Gold jewelry was discovered in Egypt at the Tell el-Amarna archaeological site, which is part of the Northern Cemetery.
The incredible discovery was made during an archaeological mission in Minya Governorate. The University of Cambridge-affiliated team unearthed an ancient tomb containing glittering gold jewelry. This jewelry was found at the Tell el-Amarna site, known for its non-elite status.
Exploring the once bustling city of Akhenaten, Dr. Mostafa Waziri and his team are now uncovering a unique picture of life during Pharaoh Akhenaten’s reign.
Through the non-elite Northern Cemetery in Tell el-Amarna, researchers aim to gain insight into not only food quality but also disease prevalence for ancient citizens who lived in this short-lived capital.
With unearthing such information also comes a newfound understanding as to how these people survived challenging times centuries ago.
Professor Gamal El-Samastawy, director general of Antiquities of Central Egypt, recently revealed a noteworthy discovery made during excavations of an ancient tomb. Three golden rings and a delicate necklace adorned with hollowed beads were found.
Particularly notable was one ring inscribed with “Sat Nebet Tawy,” which translates to “the daughter of the Lady of the Two Lands.” This compelling discovery is thus quite intriguing.
Under the direction of Dr. Anna Stephens, deputy head of the English mission, archaeologists have explored Tell el-Amarna for over thirty years, uncovering a wealth of ancient artifacts and restoring majestic mud-brick buildings alongside houses and palaces to their former glory.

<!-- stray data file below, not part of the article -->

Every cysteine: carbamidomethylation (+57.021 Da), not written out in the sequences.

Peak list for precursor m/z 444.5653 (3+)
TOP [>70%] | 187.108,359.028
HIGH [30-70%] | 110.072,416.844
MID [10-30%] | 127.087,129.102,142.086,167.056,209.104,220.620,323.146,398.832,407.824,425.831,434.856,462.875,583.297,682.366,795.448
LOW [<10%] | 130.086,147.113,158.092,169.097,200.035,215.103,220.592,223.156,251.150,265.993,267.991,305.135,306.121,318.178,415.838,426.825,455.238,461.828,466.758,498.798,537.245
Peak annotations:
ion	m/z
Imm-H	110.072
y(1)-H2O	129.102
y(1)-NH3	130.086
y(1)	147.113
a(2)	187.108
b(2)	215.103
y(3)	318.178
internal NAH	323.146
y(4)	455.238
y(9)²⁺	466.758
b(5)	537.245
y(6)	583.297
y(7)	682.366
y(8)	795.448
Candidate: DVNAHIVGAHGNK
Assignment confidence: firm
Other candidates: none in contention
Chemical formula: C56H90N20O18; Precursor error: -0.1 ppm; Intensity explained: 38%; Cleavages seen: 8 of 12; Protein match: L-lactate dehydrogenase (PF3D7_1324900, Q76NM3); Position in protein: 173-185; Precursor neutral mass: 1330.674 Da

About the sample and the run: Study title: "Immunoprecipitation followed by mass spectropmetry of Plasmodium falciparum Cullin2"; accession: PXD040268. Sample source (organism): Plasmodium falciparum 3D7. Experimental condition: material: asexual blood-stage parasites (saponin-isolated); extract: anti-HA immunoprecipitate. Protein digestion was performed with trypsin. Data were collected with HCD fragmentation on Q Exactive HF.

According to Dr. Anna Stephens, the crown jewel in this incredible journey is undoubtedly the restoration of both the large Aten temple as well as its smaller counterpart.
Tell el-Amarna dates back to King Akhenaten
Tell el-Amarna is a pivotal archaeological site in Egypt, home to many ancient artifacts from an era associated with King Akhenaten, who championed monotheism and the worship of one god.
Amongst its temples, palaces, and large housing districts for both high-ranking individuals as well as the public, two grandiose properties known respectively as The Great Palace and Royal Residence flank either side of what was once referred to as ‘The Royal Road.’ Essentially, the road connects them. Not too far away lies another palace which has since been dubbed “Nefertiti’s residence.”
Akhenaten’s capital of Amarna is home to twenty-five beautiful tombs, intricately carved into the eastern mountain.
Decorated with scenes in characteristic artistic style, these works depict a royal family, namely Akhenaten and Nefertiti along with their six daughters. They are near two Aten temples.
The magnificence continues at the Royal Cemetery, located fifteen kilometers east of the ancient city. The main tomb stands on the mountainside.
Akhenaten rocked the foundations of Ancient Egyptian culture through his daring reforms. He shattered traditions, shifted religion to an unprecedented level, and uprooted Thebes as the country’s capital.
His new kingdom, Akhenaten, was a city made for Aten alone. It marked this era in history with extreme divinity unlike ever before.